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Diabetes and Gastric By- Pass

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ClinicalTrials.gov Identifier: NCT01153516
Recruitment Status : Completed
First Posted : June 30, 2010
Results First Posted : March 7, 2019
Last Update Posted : March 27, 2019
Sponsor:
Information provided by (Responsible Party):
Ildiko Lingvay, University of Texas Southwestern Medical Center

Brief Summary:
The purpose of this study is to evaluate the mechanisms leading to rapid postoperative improvement in diabetes following Gastric By-Pass surgery for obesity.We will evaluate and compare the changes in glucose level, beta-cell function, and insulin resistance induced by a week of very low calorie liquid diet and those induced by a week of matched very -low calorie liquid diet occuring in the context of routine postoperative care following RYGB.

Condition or disease
Type 2 Diabetes

Detailed Description:

Volunteers planned to undergo RYGB will be studied during two-9 days periods of identical and controlled diet and activity, separated by a 4-10-week washout period.

Study Period #1:

This first study period is 9 days/nights long and requires you to be closely supervised at our Clinical and Translational Research Center (CTRC). During this time you will receive the same diet and are expected to have the same activity level you will be prescribed in the immediate post-operative period.

Wash-out period:

During this study period you are expected to return to your usual diet and exercise level.

Study Period #2:

This last study period is also 9 days/nights long, includes the EXACT same diet you have received during the first study period, and in addition you will undergo the planned gastric by-pass surgery.

Procedures during the research:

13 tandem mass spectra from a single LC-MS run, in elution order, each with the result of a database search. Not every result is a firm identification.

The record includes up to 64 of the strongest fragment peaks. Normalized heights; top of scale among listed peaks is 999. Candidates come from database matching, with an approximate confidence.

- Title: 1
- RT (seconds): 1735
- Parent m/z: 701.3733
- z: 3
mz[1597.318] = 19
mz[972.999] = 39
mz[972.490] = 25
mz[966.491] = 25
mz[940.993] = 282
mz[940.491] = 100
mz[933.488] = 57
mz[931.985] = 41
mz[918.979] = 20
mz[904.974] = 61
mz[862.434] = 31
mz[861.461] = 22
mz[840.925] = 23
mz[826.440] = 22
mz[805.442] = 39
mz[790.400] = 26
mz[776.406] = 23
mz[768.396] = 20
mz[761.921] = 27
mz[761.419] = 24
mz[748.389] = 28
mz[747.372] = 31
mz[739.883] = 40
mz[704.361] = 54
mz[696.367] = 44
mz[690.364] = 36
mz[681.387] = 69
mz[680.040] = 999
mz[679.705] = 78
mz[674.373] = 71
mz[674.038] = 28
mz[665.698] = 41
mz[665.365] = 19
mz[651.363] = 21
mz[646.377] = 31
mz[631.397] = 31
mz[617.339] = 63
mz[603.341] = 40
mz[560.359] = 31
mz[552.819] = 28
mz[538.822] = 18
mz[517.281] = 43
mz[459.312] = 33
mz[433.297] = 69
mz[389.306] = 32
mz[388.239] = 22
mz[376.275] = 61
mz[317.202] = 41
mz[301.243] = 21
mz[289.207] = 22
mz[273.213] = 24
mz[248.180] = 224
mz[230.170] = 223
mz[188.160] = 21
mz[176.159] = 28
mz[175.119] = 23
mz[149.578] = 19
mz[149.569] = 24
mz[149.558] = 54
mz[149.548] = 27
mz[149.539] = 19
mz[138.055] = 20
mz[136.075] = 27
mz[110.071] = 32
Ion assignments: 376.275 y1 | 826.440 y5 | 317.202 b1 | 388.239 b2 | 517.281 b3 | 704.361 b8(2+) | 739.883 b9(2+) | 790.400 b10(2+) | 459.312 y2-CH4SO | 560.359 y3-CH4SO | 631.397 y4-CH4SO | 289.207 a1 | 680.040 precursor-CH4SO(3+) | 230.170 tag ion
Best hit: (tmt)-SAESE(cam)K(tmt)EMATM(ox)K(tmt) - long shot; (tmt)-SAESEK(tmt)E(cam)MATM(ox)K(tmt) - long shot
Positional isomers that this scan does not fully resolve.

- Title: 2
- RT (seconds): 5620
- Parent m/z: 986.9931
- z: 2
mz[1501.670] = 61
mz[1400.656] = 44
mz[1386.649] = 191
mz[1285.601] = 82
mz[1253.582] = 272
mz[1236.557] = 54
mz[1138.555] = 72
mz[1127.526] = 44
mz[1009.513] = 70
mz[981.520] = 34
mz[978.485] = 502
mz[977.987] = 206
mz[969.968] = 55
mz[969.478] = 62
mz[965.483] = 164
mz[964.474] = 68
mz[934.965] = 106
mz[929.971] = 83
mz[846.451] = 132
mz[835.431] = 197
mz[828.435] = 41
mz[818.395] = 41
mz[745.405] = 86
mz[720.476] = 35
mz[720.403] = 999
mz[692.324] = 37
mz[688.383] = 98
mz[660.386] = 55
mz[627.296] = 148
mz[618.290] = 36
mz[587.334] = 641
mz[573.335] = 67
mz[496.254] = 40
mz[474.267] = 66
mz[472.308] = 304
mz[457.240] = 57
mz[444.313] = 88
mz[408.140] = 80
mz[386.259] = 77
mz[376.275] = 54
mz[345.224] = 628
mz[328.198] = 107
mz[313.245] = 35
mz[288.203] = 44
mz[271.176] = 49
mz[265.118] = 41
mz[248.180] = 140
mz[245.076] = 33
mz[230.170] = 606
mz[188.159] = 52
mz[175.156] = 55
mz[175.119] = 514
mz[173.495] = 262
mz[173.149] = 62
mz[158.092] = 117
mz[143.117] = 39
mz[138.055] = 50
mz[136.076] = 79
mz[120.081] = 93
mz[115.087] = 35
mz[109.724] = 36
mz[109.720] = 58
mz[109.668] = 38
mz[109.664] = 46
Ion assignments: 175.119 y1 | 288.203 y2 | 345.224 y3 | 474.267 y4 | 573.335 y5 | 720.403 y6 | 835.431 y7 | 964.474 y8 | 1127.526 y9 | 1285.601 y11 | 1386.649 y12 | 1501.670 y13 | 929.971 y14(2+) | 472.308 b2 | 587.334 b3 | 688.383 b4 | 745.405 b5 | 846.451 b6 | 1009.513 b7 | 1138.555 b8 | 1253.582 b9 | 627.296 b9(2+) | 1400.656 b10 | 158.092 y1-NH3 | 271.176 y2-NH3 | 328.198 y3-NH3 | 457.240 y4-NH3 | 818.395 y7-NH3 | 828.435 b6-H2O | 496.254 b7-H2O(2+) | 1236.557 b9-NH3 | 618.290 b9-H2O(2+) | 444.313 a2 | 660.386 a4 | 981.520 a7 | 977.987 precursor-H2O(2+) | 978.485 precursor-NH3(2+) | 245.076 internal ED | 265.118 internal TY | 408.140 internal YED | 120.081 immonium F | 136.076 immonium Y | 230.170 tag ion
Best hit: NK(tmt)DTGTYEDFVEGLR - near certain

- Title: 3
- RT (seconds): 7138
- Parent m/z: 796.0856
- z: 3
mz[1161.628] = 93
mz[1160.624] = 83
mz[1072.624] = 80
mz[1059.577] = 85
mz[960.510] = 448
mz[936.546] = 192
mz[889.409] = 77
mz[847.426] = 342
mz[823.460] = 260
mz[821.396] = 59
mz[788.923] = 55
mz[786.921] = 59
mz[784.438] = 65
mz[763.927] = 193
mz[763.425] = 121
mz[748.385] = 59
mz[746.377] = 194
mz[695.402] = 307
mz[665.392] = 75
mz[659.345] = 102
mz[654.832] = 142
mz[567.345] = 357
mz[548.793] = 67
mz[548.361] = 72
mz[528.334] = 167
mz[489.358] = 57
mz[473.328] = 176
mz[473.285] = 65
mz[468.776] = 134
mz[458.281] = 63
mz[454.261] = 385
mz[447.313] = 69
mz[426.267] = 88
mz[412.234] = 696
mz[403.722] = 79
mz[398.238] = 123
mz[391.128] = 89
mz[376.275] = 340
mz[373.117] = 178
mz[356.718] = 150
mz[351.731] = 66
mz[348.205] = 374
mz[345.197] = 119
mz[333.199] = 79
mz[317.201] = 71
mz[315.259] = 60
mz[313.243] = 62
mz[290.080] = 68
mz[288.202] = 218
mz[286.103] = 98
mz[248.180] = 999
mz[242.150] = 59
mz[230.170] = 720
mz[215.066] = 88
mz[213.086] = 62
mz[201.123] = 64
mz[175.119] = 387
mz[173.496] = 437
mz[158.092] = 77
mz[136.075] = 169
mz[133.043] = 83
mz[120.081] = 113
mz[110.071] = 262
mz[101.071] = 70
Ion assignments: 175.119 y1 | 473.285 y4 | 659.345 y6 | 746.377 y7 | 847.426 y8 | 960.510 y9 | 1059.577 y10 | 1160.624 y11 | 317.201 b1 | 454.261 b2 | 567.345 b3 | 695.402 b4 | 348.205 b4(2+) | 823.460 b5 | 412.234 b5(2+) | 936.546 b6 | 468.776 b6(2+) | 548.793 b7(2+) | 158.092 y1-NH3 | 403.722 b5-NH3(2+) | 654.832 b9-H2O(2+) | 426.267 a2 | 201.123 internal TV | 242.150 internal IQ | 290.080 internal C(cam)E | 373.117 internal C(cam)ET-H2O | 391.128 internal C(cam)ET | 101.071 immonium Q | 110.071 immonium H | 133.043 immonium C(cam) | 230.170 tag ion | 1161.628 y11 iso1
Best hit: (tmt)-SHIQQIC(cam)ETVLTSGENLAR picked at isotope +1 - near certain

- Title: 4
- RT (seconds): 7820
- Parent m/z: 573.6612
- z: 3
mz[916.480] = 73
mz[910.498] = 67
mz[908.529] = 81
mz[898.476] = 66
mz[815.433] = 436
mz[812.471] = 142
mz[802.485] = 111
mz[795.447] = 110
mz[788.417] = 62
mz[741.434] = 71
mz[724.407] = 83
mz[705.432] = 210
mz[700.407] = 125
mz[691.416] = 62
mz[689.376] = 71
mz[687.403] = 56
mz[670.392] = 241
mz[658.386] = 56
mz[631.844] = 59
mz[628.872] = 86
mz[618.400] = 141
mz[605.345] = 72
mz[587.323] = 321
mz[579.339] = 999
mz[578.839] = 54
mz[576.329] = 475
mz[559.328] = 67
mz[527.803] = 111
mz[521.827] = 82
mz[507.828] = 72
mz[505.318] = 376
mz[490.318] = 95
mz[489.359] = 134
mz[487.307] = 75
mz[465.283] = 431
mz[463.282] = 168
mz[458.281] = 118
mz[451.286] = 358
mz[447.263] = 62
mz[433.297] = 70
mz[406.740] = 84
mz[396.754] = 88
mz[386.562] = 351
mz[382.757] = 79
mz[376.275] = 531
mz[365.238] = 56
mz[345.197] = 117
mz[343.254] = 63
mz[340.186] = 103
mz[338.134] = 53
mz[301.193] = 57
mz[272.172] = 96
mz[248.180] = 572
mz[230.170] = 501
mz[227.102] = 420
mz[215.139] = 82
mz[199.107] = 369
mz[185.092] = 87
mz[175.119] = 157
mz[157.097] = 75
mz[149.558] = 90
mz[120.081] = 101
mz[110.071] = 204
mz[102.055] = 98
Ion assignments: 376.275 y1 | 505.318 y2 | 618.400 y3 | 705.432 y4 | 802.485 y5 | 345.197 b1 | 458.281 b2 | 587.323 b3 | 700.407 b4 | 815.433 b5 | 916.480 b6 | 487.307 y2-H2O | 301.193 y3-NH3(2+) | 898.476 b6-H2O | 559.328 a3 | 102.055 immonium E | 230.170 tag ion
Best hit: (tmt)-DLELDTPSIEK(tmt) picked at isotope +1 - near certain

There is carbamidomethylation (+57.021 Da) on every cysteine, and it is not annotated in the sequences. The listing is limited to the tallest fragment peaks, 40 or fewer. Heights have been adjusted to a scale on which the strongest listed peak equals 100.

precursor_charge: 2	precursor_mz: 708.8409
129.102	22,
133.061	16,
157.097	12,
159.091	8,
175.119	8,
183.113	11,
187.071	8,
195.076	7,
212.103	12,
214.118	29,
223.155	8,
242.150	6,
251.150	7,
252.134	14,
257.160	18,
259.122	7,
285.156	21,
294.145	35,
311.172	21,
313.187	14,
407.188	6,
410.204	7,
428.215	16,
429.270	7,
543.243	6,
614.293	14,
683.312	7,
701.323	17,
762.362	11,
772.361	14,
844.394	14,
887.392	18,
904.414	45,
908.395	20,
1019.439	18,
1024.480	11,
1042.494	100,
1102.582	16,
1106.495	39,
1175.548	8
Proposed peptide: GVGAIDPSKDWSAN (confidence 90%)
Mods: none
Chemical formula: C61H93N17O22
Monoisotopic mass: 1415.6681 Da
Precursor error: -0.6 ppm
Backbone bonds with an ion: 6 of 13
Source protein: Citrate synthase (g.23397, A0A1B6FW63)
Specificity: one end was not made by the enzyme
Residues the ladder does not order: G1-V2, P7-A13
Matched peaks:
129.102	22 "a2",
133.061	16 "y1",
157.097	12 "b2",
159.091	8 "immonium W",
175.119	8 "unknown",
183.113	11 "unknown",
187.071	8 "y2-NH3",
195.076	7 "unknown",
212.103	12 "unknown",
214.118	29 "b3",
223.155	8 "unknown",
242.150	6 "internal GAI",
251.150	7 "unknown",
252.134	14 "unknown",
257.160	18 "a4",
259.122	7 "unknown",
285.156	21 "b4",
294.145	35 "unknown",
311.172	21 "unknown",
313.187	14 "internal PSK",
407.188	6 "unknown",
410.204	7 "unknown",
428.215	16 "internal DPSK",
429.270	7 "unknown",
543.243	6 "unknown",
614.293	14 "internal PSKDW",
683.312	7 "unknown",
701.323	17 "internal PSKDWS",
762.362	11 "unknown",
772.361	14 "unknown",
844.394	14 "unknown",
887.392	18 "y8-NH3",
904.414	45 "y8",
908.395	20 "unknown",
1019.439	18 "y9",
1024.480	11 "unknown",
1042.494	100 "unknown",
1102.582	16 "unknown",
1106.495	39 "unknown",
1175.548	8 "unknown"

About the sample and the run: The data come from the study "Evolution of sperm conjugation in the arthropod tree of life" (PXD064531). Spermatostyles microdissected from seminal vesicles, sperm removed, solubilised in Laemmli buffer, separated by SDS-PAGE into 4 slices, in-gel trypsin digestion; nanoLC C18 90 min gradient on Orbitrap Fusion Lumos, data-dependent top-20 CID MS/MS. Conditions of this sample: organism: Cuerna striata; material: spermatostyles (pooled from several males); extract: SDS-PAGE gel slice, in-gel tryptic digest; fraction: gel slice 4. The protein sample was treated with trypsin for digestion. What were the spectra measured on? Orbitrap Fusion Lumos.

Mixed Meal Challenge test will be done four times during the entire study: days 1 and 9 for each study period. This test allows the investigators to evaluate how much insulin your body is producing and how well this insulin is processed.

Measurement of resting energy expenditure will be done four times during the entire study. This test tell us how much energy your body is burning up in a resting state.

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Study Type : Observational
Actual Enrollment : 22 participants
Observational Model: Case-Crossover
Time Perspective: Prospective
Official Title: Unraveling the Mechanisms of Rapid Improvement in Diabetes Following Gastric By-Pass Surgery
Study Start Date : June 2010
Actual Primary Completion Date : December 2012
Actual Study Completion Date : December 2012

Resource links provided by the National Library of Medicine





Primary Outcome Measures :
  1. Response in Glucose AUC at Baseline vs. Following Gastric Bypass Surgery [ Time Frame: 4-12 weeks ]

    Changes in the glucose Area Under the Curve (AUC) calculated as the difference between the initial evaluation (test 1, assessed at day 1) and the next evaluation (test 2, assessed at day 9) of study period 1. Subjects then underwent gastric bypass surgery approximately 4-10 weeks later. In study period 2 following surgery, changes in the glucose AUC was again calculated as the difference between the initial evaluation (test 3, assessed at day 1 following surgery) and the next evaluation (test 4, assessed at day 9 following surgery). Change in AUC in study period 1 was compared to change in AUC in study period 2.

    Blood samples were collected at 5, 10, 15, 20, 25, 30, 40, 50, 60, 80, 100, 120, 150, 180, 210, 240, 300, and 360 minutes after the ingestion of 240 mL of chocolate Boost Plus Nestle.

    Total AUC was computed using the trapezoidal rule.


  2. Response in Insulin AUC at Baseline vs Following Gastric Bypass Surgery [ Time Frame: 4-12 weeks ]

    Changes in the Insulin Area Under the Curve (AUC) calculated as the difference between the initial evaluation (test 1, assessed at day 1) and the next evaluation (test 2, assessed at day 9) of study period 1. Subjects then underwent gastric bypass surgery approximately 4-10 weeks later. In study period 2 following surgery, changes in the insulin AUC was again calculated as the difference between the initial evaluation (test 3, assessed at day 1 following surgery) and the next evaluation (test 4, assessed at day 9 following surgery). Change in AUC in study period 1 was compared to change in AUC in study period 2.